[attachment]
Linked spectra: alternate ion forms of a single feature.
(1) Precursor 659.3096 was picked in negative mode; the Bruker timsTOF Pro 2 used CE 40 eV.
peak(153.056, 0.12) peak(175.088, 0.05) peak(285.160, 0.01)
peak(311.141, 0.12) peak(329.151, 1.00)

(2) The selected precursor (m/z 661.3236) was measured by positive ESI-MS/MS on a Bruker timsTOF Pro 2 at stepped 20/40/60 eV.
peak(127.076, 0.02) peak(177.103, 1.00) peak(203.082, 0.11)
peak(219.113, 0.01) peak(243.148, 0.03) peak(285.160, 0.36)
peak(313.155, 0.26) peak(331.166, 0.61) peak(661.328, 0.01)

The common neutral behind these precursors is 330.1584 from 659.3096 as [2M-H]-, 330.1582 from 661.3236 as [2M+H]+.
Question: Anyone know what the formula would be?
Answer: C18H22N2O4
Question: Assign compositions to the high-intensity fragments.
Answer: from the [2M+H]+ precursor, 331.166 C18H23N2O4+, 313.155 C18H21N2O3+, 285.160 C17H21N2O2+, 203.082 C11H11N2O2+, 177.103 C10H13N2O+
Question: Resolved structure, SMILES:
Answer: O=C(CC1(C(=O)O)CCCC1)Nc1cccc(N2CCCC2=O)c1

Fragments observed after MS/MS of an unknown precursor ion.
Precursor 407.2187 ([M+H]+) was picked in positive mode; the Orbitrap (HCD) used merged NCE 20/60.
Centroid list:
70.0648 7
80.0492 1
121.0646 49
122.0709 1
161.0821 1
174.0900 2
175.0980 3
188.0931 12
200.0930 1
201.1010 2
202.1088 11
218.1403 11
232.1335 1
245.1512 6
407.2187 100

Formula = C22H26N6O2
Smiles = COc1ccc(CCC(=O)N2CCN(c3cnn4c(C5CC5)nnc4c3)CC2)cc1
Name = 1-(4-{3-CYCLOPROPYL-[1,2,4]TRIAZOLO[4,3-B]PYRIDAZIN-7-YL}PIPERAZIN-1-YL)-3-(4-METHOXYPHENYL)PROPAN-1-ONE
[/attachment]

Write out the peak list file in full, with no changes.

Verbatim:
Linked spectra: alternate ion forms of a single feature.
(1) Precursor 659.3096 was picked in negative mode; the Bruker timsTOF Pro 2 used CE 40 eV.
peak(153.056, 0.12) peak(175.088, 0.05) peak(285.160, 0.01)
peak(311.141, 0.12) peak(329.151, 1.00)

(2) The selected precursor (m/z 661.3236) was measured by positive ESI-MS/MS on a Bruker timsTOF Pro 2 at stepped 20/40/60 eV.
peak(127.076, 0.02) peak(177.103, 1.00) peak(203.082, 0.11)
peak(219.113, 0.01) peak(243.148, 0.03) peak(285.160, 0.36)
peak(313.155, 0.26) peak(331.166, 0.61) peak(661.328, 0.01)

The common neutral behind these precursors is 330.1584 from 659.3096 as [2M-H]-, 330.1582 from 661.3236 as [2M+H]+.
Question: Anyone know what the formula would be?
Answer: C18H22N2O4
Question: Assign compositions to the high-intensity fragments.
Answer: from the [2M+H]+ precursor, 331.166 C18H23N2O4+, 313.155 C18H21N2O3+, 285.160 C17H21N2O2+, 203.082 C11H11N2O2+, 177.103 C10H13N2O+
Question: Resolved structure, SMILES:
Answer: O=C(CC1(C(=O)O)CCCC1)Nc1cccc(N2CCCC2=O)c1

Fragments observed after MS/MS of an unknown precursor ion.
Precursor 407.2187 ([M+H]+) was picked in positive mode; the Orbitrap (HCD) used merged NCE 20/60.
Centroid list:
70.0648 7
80.0492 1
121.0646 49
122.0709 1
161.0821 1
174.0900 2
175.0980 3
188.0931 12
200.0930 1
201.1010 2
202.1088 11
218.1403 11
232.1335 1
245.1512 6
407.2187 100

Formula = C22H26N6O2
Smiles = COc1ccc(CCC(=O)N2CCN(c3cnn4c(C5CC5)nnc4c3)CC2)cc1
Name = 1-(4-{3-CYCLOPROPYL-[1,2,4]TRIAZOLO[4,3-B]PYRIDAZIN-7-YL}PIPERAZIN-1-YL)-3-(4-METHOXYPHENYL)PROPAN-1-ONE